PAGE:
Like other young men who grew up in the Detroit area, Robert Simanek went to work in the auto industry after high school. He was employed by General Motors when war broke out in Korea. Having two uncles who had served in the Marines during World War II helped him decide to become a Marine himself.
Private First Class Simanek became a radio operator. He had been in Korea for about six months when his unit encountered Chinese troops in mid-August 1952, at a place called the Hook, near Panmunjom. The Marines had been occupying a forward observation post called Irene on high ground during the day, when they had air support, and relinquishing it to the enemy during the night. On the morning of August 17, a sixteen-man patrol was sent to reclaim the post for the daylight hours, with Simanek as their radioman. The platoon sergeant happened to take a new route to the position, and that kept them from walking right into the company of Chinese troops waiting in ambush. As they reached the post, however, the enemy opened fire with mortars and machine guns.
Simanek jumped into the trench line with six comrades as the rest of the patrol headed back down the hill. Though wounded by an exploding grenade, he continued to operate the patrol's radio and fire at the enemy with a .45-caliber pistol. Then his weapon jammed; he yelled to a Marine to toss him another one, but at that moment a second Chinese grenade landed in the middle of the trench. Realizing that it could kill or injure all the Marines in the bunker, he rolled over on top of it and absorbed the force of the explosion with his legs.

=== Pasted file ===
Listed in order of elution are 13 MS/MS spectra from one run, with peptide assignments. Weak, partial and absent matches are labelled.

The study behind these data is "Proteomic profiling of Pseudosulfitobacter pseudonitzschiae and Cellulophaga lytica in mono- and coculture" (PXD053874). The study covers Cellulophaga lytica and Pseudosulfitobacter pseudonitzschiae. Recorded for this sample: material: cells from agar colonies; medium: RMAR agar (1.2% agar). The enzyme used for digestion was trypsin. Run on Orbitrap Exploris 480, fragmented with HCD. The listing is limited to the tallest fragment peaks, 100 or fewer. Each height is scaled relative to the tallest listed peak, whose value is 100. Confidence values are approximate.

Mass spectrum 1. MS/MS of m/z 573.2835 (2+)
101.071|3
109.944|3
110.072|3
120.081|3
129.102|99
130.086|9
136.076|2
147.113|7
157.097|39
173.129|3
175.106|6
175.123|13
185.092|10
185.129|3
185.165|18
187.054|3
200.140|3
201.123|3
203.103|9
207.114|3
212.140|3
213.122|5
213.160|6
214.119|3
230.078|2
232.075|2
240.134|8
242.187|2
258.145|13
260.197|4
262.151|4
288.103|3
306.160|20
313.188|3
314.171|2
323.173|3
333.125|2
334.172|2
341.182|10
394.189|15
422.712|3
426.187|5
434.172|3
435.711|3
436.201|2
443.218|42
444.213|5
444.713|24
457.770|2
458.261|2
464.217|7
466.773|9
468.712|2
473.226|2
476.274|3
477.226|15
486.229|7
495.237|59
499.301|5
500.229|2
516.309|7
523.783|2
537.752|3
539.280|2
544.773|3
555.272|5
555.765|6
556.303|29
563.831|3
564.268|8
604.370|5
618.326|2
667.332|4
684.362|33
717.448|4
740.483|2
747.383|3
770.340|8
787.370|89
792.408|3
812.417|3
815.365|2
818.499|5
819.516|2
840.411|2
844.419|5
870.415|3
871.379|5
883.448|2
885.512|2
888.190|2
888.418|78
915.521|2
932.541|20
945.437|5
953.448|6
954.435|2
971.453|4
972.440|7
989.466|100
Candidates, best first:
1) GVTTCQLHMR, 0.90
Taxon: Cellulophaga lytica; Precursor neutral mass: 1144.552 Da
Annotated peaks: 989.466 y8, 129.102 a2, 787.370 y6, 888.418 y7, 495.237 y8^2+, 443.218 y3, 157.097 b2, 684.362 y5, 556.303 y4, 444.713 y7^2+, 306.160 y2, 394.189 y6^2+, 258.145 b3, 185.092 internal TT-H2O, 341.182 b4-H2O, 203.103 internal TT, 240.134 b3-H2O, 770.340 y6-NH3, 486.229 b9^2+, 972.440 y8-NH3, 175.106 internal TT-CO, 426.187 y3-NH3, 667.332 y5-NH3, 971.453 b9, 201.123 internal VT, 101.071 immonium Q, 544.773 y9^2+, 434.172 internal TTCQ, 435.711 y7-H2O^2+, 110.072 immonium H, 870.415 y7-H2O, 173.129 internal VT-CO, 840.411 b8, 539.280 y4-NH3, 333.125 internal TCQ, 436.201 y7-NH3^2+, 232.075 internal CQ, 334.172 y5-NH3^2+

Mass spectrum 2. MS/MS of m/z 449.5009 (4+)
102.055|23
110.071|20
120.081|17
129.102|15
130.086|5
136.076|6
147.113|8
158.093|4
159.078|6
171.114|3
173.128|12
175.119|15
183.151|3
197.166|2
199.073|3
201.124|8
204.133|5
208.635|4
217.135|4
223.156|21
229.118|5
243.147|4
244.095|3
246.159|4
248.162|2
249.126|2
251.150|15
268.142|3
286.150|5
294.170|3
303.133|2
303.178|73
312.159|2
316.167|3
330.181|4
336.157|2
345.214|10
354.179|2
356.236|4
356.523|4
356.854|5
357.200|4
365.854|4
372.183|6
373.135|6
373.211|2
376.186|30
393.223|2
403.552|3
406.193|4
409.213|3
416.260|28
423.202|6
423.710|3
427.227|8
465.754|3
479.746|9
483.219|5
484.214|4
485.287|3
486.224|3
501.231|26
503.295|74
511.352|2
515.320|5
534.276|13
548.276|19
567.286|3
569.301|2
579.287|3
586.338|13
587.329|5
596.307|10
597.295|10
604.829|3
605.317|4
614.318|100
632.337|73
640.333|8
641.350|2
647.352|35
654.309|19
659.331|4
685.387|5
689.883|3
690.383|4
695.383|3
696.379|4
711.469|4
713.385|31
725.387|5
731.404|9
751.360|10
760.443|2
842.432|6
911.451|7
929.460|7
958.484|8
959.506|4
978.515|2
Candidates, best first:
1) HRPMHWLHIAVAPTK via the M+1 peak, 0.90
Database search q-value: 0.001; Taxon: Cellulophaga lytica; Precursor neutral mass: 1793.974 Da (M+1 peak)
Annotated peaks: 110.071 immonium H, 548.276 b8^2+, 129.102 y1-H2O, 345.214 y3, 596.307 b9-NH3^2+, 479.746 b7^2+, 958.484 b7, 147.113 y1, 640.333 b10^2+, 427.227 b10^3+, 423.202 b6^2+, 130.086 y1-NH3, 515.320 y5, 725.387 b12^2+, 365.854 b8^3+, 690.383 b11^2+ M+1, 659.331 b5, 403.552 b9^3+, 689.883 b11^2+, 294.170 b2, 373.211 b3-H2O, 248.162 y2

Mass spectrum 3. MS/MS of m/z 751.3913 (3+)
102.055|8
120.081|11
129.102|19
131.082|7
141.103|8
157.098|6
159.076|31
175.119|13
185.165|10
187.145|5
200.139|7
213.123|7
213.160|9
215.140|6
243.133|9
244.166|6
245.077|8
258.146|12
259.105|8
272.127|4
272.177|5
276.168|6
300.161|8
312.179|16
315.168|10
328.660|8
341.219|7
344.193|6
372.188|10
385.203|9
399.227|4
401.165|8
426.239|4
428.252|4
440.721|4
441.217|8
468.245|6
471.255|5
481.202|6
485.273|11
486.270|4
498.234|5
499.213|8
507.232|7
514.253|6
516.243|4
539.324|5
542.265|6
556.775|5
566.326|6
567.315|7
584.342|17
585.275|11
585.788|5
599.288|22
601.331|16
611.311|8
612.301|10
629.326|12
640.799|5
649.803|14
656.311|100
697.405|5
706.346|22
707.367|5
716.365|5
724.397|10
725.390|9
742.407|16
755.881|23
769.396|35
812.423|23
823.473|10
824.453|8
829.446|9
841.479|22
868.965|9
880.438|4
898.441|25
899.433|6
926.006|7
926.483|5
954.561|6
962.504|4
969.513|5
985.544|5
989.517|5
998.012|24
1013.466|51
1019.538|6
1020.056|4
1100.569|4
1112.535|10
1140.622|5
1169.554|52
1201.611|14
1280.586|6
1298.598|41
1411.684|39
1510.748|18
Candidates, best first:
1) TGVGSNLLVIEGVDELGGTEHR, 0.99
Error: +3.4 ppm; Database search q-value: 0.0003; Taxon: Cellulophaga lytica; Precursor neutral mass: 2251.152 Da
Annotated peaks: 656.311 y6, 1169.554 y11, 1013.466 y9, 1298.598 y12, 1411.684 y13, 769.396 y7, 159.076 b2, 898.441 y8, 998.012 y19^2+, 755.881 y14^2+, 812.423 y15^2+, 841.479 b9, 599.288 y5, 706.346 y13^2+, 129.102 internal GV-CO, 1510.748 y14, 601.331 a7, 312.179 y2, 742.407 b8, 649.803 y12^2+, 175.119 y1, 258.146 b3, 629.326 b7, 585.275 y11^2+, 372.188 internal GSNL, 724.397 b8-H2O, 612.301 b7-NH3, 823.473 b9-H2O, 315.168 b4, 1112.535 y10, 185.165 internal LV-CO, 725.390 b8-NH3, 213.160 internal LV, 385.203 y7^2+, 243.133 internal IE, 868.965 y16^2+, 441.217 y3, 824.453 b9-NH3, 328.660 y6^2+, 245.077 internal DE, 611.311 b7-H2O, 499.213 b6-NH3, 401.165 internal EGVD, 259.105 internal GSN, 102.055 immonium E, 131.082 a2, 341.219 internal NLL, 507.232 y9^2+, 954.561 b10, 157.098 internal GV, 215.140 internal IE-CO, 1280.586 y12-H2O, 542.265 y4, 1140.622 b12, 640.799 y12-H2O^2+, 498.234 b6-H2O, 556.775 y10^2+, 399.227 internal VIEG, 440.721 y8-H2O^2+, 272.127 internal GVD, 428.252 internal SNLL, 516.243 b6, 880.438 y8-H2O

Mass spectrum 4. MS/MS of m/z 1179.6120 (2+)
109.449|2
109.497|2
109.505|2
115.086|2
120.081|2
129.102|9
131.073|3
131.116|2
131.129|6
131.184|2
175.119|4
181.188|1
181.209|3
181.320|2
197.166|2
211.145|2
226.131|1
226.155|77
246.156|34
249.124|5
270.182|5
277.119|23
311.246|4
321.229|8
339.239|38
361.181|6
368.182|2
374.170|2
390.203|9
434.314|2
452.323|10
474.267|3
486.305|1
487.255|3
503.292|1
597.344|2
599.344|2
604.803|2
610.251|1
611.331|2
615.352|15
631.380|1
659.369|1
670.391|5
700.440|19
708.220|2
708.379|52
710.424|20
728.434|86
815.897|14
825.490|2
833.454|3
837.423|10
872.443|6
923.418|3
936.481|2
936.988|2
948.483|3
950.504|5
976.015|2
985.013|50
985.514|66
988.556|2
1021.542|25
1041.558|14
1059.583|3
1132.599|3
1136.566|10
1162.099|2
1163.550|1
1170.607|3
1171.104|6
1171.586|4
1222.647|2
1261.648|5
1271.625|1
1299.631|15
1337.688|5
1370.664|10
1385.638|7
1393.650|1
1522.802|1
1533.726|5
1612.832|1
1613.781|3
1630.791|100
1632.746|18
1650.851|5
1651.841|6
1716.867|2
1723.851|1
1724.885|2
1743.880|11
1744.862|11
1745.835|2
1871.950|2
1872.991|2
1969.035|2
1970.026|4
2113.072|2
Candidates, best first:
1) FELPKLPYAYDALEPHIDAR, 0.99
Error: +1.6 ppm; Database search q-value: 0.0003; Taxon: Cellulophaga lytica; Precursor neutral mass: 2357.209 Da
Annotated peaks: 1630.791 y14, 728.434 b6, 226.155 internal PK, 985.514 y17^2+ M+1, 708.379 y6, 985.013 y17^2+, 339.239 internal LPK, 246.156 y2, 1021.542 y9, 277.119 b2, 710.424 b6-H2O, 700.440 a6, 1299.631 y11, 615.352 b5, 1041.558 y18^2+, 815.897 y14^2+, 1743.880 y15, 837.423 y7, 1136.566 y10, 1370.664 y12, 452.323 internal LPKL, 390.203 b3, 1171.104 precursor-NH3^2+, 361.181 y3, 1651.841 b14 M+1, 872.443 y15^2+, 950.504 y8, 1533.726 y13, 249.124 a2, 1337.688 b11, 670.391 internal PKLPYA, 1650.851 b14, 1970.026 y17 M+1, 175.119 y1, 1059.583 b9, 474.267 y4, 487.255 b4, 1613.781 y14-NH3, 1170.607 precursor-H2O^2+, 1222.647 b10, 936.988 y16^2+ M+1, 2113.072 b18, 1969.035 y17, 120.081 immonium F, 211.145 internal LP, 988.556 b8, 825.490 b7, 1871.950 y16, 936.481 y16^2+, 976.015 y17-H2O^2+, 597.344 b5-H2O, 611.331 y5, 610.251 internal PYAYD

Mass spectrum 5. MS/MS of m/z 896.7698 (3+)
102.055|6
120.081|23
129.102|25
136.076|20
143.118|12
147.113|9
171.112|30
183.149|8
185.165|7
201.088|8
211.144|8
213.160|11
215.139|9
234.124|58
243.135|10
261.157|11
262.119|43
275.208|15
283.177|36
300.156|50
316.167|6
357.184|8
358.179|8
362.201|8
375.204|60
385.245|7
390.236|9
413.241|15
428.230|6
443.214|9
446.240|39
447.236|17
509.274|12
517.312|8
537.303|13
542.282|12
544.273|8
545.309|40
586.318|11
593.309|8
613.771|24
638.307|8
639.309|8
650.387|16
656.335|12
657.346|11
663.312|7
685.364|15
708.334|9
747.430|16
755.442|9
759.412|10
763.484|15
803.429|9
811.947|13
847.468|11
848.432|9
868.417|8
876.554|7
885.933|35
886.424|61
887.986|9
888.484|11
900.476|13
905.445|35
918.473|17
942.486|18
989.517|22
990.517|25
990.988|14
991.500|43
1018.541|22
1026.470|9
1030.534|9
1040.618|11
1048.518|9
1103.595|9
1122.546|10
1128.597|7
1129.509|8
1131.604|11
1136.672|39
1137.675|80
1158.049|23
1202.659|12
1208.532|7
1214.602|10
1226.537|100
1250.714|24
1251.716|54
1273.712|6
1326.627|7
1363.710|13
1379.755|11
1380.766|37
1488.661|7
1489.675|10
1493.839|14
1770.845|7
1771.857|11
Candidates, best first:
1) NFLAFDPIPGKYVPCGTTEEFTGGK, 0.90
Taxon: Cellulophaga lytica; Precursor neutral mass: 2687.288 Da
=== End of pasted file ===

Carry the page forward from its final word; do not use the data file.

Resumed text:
Simanek tried to make his legs move but couldn't—he was also badly wounded in the hip and knee. With the enemy becoming bolder, he asked for air support, and a P-51 swooped down to drop napalm. For the next two hours, he maintained radio communications with the command post and directed tank and artillery fire against enemy positions, while at the same time shooting at the Chinese with his pistol. The Chinese finally retreated.
Two members of the patrol who were still able-bodied carried down one badly injured Marine. Two other severely wounded Marines managed to get down the hill on their own. Simanek crawled down from the outpost on his hands and knees.